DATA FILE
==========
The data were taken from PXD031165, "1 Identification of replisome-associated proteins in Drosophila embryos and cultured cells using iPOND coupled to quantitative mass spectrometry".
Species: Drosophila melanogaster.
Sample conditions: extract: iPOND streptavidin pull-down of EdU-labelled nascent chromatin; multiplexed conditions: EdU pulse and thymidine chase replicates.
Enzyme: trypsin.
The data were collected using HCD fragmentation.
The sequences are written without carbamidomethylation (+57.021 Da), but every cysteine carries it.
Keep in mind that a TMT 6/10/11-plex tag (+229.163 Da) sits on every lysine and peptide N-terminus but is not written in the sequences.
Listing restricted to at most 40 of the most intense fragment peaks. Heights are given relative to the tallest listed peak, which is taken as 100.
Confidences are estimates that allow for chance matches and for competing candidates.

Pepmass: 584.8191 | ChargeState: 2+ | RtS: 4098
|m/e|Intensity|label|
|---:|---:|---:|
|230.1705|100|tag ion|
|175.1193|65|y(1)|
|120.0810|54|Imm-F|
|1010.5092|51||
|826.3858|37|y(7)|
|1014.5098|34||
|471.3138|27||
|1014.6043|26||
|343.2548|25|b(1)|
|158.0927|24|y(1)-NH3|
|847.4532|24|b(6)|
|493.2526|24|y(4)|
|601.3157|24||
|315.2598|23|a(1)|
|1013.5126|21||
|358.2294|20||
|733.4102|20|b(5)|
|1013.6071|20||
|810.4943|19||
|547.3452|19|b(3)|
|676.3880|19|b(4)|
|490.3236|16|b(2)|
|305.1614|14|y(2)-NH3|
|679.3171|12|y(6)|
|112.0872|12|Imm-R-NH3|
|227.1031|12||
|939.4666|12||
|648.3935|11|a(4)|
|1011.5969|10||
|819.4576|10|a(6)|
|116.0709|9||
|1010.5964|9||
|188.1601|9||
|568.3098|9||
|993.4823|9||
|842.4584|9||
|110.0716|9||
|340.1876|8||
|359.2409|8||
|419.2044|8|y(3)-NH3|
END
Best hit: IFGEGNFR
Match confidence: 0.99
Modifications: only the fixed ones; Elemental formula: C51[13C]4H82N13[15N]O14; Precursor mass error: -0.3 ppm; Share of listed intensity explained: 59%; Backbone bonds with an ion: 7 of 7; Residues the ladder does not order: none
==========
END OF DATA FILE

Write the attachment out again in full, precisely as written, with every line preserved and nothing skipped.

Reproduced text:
The data were taken from PXD031165, "1 Identification of replisome-associated proteins in Drosophila embryos and cultured cells using iPOND coupled to quantitative mass spectrometry".
Species: Drosophila melanogaster.
Sample conditions: extract: iPOND streptavidin pull-down of EdU-labelled nascent chromatin; multiplexed conditions: EdU pulse and thymidine chase replicates.
Enzyme: trypsin.
The data were collected using HCD fragmentation.
The sequences are written without carbamidomethylation (+57.021 Da), but every cysteine carries it.
Keep in mind that a TMT 6/10/11-plex tag (+229.163 Da) sits on every lysine and peptide N-terminus but is not written in the sequences.
Listing restricted to at most 40 of the most intense fragment peaks. Heights are given relative to the tallest listed peak, which is taken as 100.
Confidences are estimates that allow for chance matches and for competing candidates.

Pepmass: 584.8191 | ChargeState: 2+ | RtS: 4098
|m/e|Intensity|label|
|---:|---:|---:|
|230.1705|100|tag ion|
|175.1193|65|y(1)|
|120.0810|54|Imm-F|
|1010.5092|51||
|826.3858|37|y(7)|
|1014.5098|34||
|471.3138|27||
|1014.6043|26||
|343.2548|25|b(1)|
|158.0927|24|y(1)-NH3|
|847.4532|24|b(6)|
|493.2526|24|y(4)|
|601.3157|24||
|315.2598|23|a(1)|
|1013.5126|21||
|358.2294|20||
|733.4102|20|b(5)|
|1013.6071|20||
|810.4943|19||
|547.3452|19|b(3)|
|676.3880|19|b(4)|
|490.3236|16|b(2)|
|305.1614|14|y(2)-NH3|
|679.3171|12|y(6)|
|112.0872|12|Imm-R-NH3|
|227.1031|12||
|939.4666|12||
|648.3935|11|a(4)|
|1011.5969|10||
|819.4576|10|a(6)|
|116.0709|9||
|1010.5964|9||
|188.1601|9||
|568.3098|9||
|993.4823|9||
|842.4584|9||
|110.0716|9||
|340.1876|8||
|359.2409|8||
|419.2044|8|y(3)-NH3|
END
Best hit: IFGEGNFR
Match confidence: 0.99
Modifications: only the fixed ones; Elemental formula: C51[13C]4H82N13[15N]O14; Precursor mass error: -0.3 ppm; Share of listed intensity explained: 59%; Backbone bonds with an ion: 7 of 7; Residues the ladder does not order: none